July 10th Bolsa Chica Conservancy Pacific Coast Dreamin’ Barefoot Ball


As an artist, I have a unique opportunity to contribute to the world in unconventional ways. I work with a handful of charities each year and am fortunate to be able to do what I love to do, and then donate artwork to auctions that help raise money for variety of worthy causes. Last night, I attended the Pacific Coast Dreamin’ Barefoot Ball to benefit the Bolsa Chica Conservancy. The event was held at Sealegs at the Beach, in the beautiful city of Huntington Beach, California. The Conservancy is a wonderful organization and the event location couldn’t be more beautiful; situated directly across the street from the Bolsa Chica wetlands. The house was packed with supporters, the weather was perfect, and for the first time since I painted the piece nearly 7 years ago, I was finally willing to part with “The Steves.”

Just like all of my work, “The Steves” took months to complete. I DO have a day job that actually demands a good deal of my time and I get asked frequently where I find time to paint at all. The answer is, whenever, however, and wherever I’m able. Most of my work is done outdoors. My husband and I are avid campers and outdoors(wo)man. I paint at lakes, at the beach, in front of creeks, in the mountains, forests, parks, my backyard, shoot, anywhere I can pop out my table and set up. Its actually really common for passers-by to come over to take a peek at the process, then realize with surprise, I’m not painting the landscape. I would not be surprised to find out that each one of my paintings probably has the dust of a pinecone, grains of sand from the beach, traveling seed fuzz, or teeny tiny bug parts mixed in with the paint.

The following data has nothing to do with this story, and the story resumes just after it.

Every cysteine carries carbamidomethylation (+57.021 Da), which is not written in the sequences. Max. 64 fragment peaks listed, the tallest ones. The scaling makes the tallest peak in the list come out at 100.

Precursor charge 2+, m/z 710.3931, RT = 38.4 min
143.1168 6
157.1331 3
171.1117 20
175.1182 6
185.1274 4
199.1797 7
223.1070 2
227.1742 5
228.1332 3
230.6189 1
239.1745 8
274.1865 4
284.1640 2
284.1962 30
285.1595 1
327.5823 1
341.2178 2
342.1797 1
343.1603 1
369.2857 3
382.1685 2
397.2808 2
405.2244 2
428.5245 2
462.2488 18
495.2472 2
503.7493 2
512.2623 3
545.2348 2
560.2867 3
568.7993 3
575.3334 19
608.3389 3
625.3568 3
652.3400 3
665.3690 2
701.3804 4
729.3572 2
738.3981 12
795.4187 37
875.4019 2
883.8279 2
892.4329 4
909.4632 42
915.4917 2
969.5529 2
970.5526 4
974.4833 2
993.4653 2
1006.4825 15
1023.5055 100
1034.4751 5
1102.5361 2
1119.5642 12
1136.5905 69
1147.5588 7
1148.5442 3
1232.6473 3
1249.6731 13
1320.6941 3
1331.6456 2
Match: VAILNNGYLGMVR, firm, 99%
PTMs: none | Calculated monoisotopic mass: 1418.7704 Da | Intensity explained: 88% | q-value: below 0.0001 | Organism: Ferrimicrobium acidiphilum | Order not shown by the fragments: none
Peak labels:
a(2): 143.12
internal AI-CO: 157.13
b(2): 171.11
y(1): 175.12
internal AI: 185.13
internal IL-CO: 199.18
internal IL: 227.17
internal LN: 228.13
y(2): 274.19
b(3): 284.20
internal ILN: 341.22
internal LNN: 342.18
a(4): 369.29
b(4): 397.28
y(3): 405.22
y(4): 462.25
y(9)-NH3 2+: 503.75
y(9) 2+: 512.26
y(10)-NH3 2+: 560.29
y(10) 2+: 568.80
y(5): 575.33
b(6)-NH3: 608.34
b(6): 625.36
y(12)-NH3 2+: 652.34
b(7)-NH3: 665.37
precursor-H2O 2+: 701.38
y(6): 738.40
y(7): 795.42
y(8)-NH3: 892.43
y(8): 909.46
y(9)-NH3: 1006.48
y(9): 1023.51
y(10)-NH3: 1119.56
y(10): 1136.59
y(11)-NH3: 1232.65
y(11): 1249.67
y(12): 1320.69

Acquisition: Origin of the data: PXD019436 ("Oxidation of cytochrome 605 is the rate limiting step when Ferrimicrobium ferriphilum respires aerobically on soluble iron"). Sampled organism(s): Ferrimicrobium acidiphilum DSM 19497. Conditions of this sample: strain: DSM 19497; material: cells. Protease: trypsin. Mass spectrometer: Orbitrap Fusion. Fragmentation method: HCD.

I arrived at the beach around 6:15 p.m. and while you probably think that it’s an easy feat jumping into a mix of 350+ people you don’t know and pointing out your artwork, I can tell you with great assurance, it’s the farthest thing… from THAT. I was self-conscious and unsure. I had taken a hiatus from the gallery circuit and that fact is, when you are public with something so personal, you have to still the voices squealing in your head to run away quick and save yourself any chance of rejection. It turns out, for being the first time in a while in a public setting as a artist who is showing artwork in the world, I couldn’t have asked for a more positive, supportive, ego-nurturing evening. The bidding page for “The Steves” was full. I found out later in the evening that people were actually looking to meet me, excited about the piece, hoping to see more work. I found the couple who won the bid on their way out and introduced myself. My heart swelled when I was hugged and told that they knew when they saw it, they weren’t leaving without it, and today, and “The Steves” is on its way to its new beach home, with the perfect spot already picked out.